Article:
Ante Gotovina’s defence witness Stjepan Sterc was shown minutes from the meetings of the Croatian leadership after Operation Storm where Tudjman and other high-ranking officials discuss ways to prevent Serbs from returning to Krajina and to settle Croats in their houses. Sterc said that that the project had never been implemented in practice. According to Sterc, the discussions at those meeting looked like ‘little kids playing war’

Stjepan Šterc, svjedok odbrane Ante GotovineStjepan Šterc, svjedok odbrane Ante Gotovine

In the cross-examination of former Croatian assistant minister of restoration and development, prosecutor Gustafson challenged his claim that a number of steps had been taken to facilitate the return of the Serbs who had fled Krajina after Operation Storm in the summer of 1995. The prosecution contends that the Croatian leadership headed by president Tudjman did everything it could to make sure Serbs would not return. Sterc is testifying as Ante Gotovina’s defense witness. Together with generals Cermak and Markac, Gotovina is charged with taking part in a joint criminal enterprise aimed at the permanent removal of Serbs from Krajina.

The prosecution confronted the witness with the minutes from a number of meetings in 1995 and 1996 when the highest-ranking state officials debated the ways how to prevent the Serbs from returning to Krajina, yet at the same time creating a false impression that there was good will to accommodate those who wanted to come back. Thus, according to the minutes of a meeting of the state leadership of 30 August 1995, President Tudjman was against issuing visas to 204 potential Serb returnees who were waiting in front of the Croatian embassy in Belgrade. ‘If we allow those 204 to return, tomorrow there will be 1,204 of them and in ten days 12,000. For the time being, no way’, Croatia’s leader was adamant.

Some time later, at a meeting on 25 October 1995, Tudjman said that he wouldn’t mind ‘if 3,000 out of 300,000 Serb refugees returned’. Tudjman’s associates, including the current Croatian prime minister Jadranka Kosor, advised Tudjman to allow a small number of the so-called humanitarian returns of the old and the ill as it could also serve as eyewash for the international community. Sterc said that he didn’t attend those meetings; all he could confirm was that nobody ever ordered him, as the person in charge of refugees, to prevent them from returning.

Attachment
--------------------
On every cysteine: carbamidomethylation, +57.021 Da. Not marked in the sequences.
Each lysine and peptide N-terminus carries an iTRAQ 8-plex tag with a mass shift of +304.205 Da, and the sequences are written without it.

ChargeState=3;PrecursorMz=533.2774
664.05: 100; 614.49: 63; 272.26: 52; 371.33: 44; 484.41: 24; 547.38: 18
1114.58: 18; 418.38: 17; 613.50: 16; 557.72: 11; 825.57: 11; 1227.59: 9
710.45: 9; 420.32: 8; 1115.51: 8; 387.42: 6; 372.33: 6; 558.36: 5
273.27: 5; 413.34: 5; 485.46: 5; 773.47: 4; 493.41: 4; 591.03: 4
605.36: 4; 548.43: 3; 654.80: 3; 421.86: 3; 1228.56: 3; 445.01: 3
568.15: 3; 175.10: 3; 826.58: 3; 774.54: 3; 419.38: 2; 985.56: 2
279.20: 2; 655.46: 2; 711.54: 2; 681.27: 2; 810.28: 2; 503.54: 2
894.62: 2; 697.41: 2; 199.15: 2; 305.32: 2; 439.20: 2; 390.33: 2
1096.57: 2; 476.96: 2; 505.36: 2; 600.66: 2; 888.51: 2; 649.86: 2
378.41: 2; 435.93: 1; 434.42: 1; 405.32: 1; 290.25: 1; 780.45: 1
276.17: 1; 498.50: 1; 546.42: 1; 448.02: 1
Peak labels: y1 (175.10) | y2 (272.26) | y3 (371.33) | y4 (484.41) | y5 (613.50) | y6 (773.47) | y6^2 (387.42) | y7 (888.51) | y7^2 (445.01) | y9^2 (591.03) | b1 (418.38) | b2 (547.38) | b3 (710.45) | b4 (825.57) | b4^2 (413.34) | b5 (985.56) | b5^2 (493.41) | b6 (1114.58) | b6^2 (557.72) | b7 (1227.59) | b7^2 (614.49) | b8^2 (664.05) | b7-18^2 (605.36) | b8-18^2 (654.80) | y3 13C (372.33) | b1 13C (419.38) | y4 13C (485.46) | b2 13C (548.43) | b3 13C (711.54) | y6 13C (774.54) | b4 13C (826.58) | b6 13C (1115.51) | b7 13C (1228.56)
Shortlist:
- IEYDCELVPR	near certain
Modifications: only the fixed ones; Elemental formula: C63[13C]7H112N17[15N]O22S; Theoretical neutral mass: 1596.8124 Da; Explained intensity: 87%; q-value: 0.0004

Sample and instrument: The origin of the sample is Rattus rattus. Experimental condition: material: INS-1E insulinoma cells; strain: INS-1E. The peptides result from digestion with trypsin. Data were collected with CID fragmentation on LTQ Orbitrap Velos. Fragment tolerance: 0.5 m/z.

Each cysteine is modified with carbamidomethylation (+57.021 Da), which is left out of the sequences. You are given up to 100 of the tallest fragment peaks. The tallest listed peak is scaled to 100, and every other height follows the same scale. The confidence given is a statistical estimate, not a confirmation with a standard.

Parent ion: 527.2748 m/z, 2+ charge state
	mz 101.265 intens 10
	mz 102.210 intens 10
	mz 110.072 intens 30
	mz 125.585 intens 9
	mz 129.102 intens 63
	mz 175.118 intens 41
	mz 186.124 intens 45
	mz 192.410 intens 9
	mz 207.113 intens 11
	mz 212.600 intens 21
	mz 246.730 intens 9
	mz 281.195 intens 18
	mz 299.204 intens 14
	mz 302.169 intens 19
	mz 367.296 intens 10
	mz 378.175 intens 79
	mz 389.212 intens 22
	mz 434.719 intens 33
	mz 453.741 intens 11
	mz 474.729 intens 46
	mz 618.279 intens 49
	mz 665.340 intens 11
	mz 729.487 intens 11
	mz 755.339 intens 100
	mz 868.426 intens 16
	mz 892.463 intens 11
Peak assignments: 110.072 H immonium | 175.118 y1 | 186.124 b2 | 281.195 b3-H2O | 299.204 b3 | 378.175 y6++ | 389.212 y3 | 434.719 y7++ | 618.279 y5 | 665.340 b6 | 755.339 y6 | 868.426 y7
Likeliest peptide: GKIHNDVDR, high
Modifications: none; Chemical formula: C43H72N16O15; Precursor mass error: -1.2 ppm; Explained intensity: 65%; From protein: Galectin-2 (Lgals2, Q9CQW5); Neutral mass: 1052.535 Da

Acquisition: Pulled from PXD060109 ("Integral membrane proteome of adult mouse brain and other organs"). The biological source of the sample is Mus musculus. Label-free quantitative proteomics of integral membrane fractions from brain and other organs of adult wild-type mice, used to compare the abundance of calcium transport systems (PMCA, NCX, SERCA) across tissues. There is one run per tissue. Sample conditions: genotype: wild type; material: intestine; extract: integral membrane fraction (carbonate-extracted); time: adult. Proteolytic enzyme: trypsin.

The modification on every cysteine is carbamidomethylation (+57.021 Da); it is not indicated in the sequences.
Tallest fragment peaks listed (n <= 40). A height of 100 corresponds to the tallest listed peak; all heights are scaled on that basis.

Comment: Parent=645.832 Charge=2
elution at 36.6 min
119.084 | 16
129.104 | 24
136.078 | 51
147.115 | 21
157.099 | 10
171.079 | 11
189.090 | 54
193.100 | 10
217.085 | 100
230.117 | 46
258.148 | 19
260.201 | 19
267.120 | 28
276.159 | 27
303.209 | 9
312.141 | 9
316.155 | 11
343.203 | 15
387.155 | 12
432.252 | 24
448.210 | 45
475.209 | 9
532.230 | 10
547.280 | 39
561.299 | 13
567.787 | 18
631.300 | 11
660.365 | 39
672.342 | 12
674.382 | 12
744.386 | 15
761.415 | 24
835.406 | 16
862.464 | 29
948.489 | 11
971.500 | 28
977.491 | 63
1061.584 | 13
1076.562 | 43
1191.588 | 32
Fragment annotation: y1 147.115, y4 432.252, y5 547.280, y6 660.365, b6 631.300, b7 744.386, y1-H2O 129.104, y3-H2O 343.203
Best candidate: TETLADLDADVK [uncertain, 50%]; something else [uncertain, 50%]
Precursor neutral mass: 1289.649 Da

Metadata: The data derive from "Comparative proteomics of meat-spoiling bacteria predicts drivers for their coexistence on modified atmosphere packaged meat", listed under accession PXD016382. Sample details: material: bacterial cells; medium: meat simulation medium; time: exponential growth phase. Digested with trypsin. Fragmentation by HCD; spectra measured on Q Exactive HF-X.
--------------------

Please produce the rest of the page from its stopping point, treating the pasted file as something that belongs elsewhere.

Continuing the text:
According to the prosecution, Croatia’s intention was to seize the houses belonging to the Serbs who had fled and to use them to accommodate Croats. That is why a law was passed to confiscate the property of those who failed to come back within 90 days. The other measure, the prosecution argues, was buying out the refugees through the state-run Real Estate Trading Agency. The prosecution today showed transcripts of several speeches Jure Radic, development and restoration minister, made at the meetings of the state leadership in 1995 and 1996, where Radic said that Serbs were ‘the most corrupt nation in the world’ and that’s why they had to be offered an opportunity to sell their property. At the same time Radic presented to Tudjman a detailed plan to move Croats into Serb houses; he called it ‘the colonization of the liberated territory’. Sterc, who was Radic’s assistant at the time, replied that nothing of the sort happened in practice, adding that the conversations of high-ranking Croatian politicians looked to him like ‘little kids playing war’. The law on the confiscation of property applied to all the Croatian citizens in the liberated territory, not only the Serbs, Sterc added.

The trial for crimes during and after Operation Storm continues on Tuesday. Next week Gotovina’s defense will call its military expert, British general Timothy Cross, to give evidence.